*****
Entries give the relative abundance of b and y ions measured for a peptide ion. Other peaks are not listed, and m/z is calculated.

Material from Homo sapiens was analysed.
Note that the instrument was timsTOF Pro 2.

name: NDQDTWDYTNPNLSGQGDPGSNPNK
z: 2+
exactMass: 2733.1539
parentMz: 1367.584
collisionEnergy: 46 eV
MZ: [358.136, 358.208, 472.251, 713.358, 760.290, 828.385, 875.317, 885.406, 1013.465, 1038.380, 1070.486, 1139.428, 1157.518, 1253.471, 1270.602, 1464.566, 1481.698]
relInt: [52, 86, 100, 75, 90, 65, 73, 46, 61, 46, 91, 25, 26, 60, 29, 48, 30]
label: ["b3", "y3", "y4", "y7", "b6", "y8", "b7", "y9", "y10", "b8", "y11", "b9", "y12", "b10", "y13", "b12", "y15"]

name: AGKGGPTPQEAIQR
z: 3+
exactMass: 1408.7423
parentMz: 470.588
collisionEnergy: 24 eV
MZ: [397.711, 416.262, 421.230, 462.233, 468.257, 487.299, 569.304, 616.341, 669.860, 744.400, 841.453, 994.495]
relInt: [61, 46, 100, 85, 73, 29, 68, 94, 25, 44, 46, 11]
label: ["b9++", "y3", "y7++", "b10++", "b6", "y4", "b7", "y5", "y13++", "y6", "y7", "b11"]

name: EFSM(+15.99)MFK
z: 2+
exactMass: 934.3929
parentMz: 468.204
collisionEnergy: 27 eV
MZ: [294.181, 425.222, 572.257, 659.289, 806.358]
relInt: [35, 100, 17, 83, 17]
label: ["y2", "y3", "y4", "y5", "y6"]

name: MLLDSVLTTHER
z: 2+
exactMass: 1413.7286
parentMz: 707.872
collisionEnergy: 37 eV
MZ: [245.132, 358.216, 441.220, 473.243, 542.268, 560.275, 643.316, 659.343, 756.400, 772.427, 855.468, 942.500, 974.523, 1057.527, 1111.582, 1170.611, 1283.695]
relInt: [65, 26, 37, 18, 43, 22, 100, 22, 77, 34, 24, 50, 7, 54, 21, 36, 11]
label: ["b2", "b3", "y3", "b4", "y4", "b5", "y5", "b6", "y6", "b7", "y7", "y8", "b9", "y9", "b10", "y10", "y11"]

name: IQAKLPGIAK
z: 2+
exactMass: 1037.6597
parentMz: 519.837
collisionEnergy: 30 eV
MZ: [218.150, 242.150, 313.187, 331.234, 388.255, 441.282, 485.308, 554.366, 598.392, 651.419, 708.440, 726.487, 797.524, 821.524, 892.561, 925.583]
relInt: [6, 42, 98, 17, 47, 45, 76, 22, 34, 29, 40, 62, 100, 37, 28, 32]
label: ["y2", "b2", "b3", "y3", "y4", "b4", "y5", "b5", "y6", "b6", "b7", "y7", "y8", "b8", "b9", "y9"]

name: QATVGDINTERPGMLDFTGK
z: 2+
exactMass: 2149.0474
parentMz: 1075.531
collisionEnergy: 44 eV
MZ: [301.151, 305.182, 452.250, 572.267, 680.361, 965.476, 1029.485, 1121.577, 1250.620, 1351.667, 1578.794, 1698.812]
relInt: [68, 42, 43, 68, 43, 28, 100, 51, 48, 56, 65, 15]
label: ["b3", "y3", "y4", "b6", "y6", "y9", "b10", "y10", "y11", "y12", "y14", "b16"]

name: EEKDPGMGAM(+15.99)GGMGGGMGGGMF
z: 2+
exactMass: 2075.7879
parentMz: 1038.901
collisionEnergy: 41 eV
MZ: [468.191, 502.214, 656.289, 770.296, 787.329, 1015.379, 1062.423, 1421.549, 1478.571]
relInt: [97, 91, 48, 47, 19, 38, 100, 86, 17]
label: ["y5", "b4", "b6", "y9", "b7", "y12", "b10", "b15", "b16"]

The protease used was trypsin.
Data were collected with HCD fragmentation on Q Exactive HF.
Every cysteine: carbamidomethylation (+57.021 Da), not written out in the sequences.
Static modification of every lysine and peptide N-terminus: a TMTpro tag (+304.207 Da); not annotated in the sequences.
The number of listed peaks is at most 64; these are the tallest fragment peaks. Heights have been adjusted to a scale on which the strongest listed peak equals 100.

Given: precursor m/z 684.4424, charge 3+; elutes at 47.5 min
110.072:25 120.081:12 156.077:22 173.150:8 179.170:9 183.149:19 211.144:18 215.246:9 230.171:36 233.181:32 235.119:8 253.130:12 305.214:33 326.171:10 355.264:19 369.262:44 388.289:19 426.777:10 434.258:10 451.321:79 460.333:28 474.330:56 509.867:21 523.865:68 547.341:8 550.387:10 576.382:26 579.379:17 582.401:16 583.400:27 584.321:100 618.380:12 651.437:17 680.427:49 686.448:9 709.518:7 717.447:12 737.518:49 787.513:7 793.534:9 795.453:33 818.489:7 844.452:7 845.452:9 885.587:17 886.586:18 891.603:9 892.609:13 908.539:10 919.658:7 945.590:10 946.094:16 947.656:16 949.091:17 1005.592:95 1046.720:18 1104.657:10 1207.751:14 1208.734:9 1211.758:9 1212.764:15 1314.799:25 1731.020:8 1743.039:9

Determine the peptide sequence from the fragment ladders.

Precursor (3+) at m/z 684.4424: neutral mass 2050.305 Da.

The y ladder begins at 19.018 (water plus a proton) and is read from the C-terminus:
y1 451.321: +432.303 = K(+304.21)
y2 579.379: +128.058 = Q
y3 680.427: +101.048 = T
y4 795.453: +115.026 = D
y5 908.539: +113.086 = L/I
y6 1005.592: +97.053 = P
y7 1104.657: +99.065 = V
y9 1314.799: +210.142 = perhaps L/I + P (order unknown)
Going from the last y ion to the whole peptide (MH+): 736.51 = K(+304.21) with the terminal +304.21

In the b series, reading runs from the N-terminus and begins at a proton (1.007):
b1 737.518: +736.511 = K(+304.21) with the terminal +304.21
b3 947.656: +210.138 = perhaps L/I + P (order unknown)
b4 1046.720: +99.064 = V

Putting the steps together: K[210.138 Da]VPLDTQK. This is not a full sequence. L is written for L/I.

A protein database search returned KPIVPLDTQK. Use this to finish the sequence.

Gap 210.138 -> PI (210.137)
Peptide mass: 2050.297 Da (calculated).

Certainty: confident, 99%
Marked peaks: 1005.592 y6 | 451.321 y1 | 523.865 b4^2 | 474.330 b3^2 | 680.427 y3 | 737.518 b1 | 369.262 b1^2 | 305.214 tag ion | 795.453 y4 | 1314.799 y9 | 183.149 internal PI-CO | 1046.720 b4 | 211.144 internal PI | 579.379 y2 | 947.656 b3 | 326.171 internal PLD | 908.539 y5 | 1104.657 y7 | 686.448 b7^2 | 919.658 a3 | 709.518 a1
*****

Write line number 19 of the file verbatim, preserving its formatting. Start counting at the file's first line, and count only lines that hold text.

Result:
label: ["b9++", "y3", "y7++", "b10++", "b6", "y4", "b7", "y5", "y13++", "y6", "y7", "b11"]